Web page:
The King of Siam’s curious letter arrived late in the Buchanan administration, but like other larger problems, Buchanan left it for Lincoln to deal with.

Though it’s a much more exciting story, contrary to popular myth, King Mongkut did not offer a herd of war elephants to President Lincoln for use against the South. Instead, he offered domesticated elephants to use as beasts of burden and a means of transportation. The royal letter was written before the Civil War started, and by the time it reached the White House, Buchanan was no longer in office.

In his reply on February 3, 1862, President Lincoln didn’t mention the Civil War. He declined the King of Siam’s proposal, politely pointing out that steam power had overtaken the need for heavy animal power of this kind.

This exchange between Lincoln and the King of Siam has inspired a great deal of fanciful conjecture. What if the Civil War armies had used war elephants? How would herds of huge, charging, armored pachyderms have changed the course of the critical battles at Fredericksburg, Shiloh and Gettysburg? Would Pickett’s Charge have fared better if Lee’s troops were mounted on elephants?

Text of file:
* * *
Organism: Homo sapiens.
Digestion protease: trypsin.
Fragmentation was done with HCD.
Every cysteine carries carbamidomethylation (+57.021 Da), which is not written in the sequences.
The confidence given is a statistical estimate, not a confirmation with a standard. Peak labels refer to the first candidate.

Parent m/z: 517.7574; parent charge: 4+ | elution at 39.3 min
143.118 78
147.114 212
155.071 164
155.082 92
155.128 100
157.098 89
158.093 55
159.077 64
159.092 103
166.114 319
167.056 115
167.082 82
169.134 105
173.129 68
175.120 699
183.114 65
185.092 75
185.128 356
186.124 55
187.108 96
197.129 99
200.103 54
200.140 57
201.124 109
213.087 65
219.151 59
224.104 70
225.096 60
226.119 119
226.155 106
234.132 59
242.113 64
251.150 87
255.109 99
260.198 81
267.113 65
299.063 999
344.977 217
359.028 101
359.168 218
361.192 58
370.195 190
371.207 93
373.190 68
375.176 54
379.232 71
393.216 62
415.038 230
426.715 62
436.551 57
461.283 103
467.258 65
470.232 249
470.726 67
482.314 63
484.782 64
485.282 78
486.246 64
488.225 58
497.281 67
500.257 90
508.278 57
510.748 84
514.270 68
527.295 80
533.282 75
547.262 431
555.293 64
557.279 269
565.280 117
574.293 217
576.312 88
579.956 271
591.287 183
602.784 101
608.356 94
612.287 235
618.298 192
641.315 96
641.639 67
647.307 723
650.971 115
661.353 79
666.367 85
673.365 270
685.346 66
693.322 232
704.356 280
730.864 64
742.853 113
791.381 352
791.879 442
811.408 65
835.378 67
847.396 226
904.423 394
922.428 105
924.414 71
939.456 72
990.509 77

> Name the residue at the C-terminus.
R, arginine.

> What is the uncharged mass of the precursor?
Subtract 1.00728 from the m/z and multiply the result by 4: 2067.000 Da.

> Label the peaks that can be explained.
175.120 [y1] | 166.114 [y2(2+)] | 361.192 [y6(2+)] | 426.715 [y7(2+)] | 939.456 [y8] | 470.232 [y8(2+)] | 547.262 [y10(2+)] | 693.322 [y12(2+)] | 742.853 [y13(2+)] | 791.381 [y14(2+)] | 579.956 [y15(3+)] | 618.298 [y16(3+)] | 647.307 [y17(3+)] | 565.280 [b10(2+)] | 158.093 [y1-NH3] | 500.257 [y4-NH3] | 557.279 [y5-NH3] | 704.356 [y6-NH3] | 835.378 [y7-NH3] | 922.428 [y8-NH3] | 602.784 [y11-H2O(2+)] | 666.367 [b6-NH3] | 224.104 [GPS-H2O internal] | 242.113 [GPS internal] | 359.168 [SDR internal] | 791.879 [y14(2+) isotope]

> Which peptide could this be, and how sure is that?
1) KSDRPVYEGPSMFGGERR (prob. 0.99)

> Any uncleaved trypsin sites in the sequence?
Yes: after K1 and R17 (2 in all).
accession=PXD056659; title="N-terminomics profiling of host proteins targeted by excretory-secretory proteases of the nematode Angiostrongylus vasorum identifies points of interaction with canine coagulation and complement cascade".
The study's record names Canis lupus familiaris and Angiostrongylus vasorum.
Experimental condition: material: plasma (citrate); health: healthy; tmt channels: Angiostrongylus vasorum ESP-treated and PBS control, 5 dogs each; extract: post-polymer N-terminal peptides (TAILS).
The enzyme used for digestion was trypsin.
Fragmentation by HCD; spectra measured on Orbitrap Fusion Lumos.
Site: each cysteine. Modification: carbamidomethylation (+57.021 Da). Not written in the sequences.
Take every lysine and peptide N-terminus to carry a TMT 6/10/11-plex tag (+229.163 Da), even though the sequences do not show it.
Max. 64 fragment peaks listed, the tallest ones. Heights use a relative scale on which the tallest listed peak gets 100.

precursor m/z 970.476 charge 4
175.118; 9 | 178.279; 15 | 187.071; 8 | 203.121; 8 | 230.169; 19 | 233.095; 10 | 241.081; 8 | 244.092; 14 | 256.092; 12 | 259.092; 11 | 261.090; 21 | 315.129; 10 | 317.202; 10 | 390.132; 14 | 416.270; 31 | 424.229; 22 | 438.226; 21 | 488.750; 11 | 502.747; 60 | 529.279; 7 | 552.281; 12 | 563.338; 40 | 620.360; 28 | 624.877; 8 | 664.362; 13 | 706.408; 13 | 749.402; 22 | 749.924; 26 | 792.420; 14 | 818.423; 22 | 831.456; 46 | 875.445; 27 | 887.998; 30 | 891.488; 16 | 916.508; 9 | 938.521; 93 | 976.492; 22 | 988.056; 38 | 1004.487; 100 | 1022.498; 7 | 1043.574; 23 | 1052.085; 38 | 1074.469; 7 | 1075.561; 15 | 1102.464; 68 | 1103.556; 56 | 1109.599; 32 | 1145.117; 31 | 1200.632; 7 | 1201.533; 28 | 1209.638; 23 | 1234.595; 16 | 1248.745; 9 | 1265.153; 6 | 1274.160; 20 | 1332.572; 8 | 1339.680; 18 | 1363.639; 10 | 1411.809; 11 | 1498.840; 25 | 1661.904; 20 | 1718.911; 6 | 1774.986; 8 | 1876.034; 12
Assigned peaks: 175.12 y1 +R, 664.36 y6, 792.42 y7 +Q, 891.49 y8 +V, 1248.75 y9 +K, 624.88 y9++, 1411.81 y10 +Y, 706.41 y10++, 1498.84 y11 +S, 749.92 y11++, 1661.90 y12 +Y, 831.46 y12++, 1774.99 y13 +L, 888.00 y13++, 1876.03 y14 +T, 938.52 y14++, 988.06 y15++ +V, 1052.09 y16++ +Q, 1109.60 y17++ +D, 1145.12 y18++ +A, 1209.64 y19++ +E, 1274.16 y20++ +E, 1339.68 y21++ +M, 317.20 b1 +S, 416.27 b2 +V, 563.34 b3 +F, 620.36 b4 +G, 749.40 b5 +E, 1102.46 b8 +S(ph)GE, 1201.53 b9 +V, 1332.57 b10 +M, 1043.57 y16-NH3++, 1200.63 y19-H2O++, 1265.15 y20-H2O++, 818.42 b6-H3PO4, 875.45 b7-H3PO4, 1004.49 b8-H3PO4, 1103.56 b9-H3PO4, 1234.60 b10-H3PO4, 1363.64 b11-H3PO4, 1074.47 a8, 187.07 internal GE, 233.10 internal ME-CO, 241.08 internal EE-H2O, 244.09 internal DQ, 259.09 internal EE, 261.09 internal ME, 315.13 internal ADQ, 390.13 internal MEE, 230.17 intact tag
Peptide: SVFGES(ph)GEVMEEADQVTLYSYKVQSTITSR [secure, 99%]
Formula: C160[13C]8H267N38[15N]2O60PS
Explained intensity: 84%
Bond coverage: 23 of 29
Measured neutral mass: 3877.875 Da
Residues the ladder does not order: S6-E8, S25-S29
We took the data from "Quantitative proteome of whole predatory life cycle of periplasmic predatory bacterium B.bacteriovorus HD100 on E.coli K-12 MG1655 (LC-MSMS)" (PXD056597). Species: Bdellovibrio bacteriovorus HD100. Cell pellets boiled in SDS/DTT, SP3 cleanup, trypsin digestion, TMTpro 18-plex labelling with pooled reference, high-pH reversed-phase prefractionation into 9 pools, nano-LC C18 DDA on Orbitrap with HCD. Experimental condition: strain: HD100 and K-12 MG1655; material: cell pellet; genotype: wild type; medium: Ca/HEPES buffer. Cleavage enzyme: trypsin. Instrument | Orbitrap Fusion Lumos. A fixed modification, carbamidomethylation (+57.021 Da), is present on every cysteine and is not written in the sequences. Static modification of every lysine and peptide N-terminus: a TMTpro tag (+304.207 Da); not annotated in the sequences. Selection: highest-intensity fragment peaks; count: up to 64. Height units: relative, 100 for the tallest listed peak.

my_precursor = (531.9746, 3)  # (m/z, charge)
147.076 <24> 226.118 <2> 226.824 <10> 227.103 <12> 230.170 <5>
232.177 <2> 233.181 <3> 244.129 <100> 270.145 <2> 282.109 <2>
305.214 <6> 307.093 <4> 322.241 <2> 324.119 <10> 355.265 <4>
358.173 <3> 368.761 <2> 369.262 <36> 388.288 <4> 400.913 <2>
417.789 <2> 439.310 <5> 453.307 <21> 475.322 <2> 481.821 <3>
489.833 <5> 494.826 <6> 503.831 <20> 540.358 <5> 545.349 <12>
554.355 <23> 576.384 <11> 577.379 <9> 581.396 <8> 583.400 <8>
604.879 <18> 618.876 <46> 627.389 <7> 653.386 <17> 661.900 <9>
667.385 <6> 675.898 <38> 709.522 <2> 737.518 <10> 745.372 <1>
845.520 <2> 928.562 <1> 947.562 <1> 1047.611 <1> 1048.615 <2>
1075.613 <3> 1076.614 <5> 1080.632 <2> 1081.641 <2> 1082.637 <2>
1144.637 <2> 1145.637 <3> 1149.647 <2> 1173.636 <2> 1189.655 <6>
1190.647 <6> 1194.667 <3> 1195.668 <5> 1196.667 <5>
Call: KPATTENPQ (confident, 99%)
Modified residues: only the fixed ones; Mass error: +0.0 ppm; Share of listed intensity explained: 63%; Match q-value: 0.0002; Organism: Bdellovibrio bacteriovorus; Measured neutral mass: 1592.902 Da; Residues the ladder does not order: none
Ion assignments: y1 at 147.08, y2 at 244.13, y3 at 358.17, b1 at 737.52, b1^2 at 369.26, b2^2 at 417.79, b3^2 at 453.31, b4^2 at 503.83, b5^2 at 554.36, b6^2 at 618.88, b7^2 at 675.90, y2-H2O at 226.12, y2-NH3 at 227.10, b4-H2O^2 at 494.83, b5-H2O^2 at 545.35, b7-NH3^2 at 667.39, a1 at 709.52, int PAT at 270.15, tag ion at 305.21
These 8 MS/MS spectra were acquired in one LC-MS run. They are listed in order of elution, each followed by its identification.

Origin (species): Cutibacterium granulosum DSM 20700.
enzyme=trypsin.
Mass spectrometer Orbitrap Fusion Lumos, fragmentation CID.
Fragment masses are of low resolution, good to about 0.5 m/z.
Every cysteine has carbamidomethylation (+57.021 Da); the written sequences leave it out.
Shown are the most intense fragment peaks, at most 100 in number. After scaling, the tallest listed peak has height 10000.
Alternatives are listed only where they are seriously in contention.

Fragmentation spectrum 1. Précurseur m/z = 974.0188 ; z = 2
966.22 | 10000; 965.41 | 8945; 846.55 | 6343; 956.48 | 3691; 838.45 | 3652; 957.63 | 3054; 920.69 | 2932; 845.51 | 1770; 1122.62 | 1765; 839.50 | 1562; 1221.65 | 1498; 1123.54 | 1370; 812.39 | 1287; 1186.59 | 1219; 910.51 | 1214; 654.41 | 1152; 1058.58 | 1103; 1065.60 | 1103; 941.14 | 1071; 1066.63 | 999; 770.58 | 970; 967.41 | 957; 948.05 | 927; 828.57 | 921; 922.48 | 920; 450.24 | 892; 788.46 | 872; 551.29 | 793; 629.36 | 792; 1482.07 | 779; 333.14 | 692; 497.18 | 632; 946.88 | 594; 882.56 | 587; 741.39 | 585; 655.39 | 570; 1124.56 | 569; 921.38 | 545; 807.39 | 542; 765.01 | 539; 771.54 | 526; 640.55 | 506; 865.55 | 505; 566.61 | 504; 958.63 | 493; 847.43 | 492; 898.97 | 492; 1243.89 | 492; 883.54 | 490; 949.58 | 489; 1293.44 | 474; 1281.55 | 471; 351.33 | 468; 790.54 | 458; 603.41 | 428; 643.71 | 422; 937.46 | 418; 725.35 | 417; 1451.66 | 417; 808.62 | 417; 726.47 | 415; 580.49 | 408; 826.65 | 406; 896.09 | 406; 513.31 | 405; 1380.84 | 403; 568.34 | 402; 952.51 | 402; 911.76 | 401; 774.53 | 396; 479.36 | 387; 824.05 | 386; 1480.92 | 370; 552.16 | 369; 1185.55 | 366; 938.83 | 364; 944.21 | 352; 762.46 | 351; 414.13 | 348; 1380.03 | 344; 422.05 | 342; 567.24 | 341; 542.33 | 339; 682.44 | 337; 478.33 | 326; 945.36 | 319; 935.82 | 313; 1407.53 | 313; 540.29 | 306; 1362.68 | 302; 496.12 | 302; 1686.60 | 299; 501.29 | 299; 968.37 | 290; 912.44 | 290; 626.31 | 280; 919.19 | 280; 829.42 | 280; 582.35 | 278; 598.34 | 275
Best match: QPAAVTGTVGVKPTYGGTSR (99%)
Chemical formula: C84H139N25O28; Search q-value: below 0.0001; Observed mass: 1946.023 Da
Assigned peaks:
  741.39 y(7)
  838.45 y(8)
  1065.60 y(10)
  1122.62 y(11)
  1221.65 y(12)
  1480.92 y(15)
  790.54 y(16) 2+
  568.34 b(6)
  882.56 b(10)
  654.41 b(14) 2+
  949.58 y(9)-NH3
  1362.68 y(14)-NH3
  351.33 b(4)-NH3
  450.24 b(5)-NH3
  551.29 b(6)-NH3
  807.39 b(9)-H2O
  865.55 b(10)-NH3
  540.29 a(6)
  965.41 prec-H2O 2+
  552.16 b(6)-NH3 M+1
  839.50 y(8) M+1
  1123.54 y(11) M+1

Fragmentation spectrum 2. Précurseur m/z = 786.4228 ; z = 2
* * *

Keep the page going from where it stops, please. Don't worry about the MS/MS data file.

Here’s the text of Abe Lincoln’s letter to King Rama IV of Siam…

To the King of Siam
February 3, 1862
Abraham Lincoln
President of the United States of America

To His Majesty Somdetch Phra Paramendr Maha Mongut

King of Siam

Great and Good Friend:

I have received Your Majesty’s two letters of the date of February 14th, 1861.